By now, you've probably heard the news: shocklands will be back in Dragon's Maze.
Opening one won't even require you to give up your rare—they'll be making a special appearance in the basic land slot. Does this mean that the market is about to become flooded with a heaping pile of soon-to-be-worthless lands? Should you sell all of your shocklands right now and buy them back in a few months when they become yesterday's news?
Luckily, Wizards has made the math pretty easy to solve. They've told us that shocklands will appear in Dragon's Maze about half as often as they showed up in Return to Ravnica and Gatecrash. You have a one in eleven chance of opening a shockland in Return to Ravnica, so Dragon's Maze should pay out one shock every 22 packs. This means that the odds of opening any specific shockland in Dragon's Maze is roughly one in 220.
Just to give you a sense of what 1:220 looks like, here's a picture of a Z gauge model train. It is 1/220th the size of an actual train.
But I digress. If you go digging for a Hallowed Fountain in Dragon's Maze, you'd have to open an average of almost six and a half booster boxes to get there. In Return to Ravnica, you could expect a Hallowed Fountain every box and a half or so. That's a pretty big difference. Also, per the latest reports, Dragon's Maze will contain no foil shocklands.
Of course, even at a reduced rate, the fact that they are actually printing more shocks shouldn't be ignored. Let's delve into this a little deeper and explore a few factors that might lead to a decrease in the price.
How much Dragon's Maze will be opened? I suspect that the answer to this will be "higher than a normal spring set, but still lower than any recent fall or winter set." The Draft season for Dragon's Maze isn't going to be any longer than the average May expansion, and M14 will still show up to change the format in August. Dragon's Maze is going to be a smaller set than Avacyn Restored or Gatecrash, but each draft will still only feature one pack of the new cards. Honestly, the additional packs of Return to Ravnica and Gatecrash that will be cracked this spring will probably have more of an effect on shockland supply than Dragon's Maze will, and those were going to be drafted regardless.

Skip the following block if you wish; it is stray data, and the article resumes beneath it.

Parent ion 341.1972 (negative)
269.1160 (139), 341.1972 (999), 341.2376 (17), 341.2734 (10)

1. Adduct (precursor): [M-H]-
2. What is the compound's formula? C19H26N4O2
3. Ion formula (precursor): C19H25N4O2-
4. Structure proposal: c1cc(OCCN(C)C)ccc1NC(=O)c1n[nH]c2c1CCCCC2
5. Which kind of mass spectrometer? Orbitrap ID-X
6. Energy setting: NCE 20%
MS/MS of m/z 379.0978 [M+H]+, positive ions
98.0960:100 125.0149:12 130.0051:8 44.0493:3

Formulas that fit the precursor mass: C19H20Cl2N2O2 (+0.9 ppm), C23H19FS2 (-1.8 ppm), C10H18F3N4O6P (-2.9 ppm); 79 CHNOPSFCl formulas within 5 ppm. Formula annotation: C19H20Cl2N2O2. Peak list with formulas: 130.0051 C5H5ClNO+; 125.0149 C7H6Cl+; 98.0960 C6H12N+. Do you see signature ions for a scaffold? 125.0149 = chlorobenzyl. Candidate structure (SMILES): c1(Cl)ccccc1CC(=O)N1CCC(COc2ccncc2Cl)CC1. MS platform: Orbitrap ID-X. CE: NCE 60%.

Also, remember how much Scars of Mirrodin we drafted? Packs of that set were opened all year—there was no four-month break for the winter set like there was for Gatecrash. Even still, Darkslick Shores and Seachrome Coast both hit $20 the following season.
How much Dragon's Maze will be opened by competitive players? Sales numbers never tell the full story when it comes to card availability. Avacyn Restored was a home run set in the casual community, but competitive players generally disliked it. Because of that, a much higher percentage of Avacyn Restored chase cards from this set ended up out of circulation—they're sitting in closets or stuffed in kitchen table casual decks. These players generally don't come to FNM, trade with tournament grinders, or buylist their cards to online stores when they're done with them. Because of that, Avacyn Restored singles are priced as if the set was barely opened when the reverse was true.
Because competitive players tend to like complex Draft formats, I'd imagine that the latest RGD will be beloved with the tournament and casual crowd alike. Expect a larger number of these packs opened at FNM events than, say, New Phyrexia.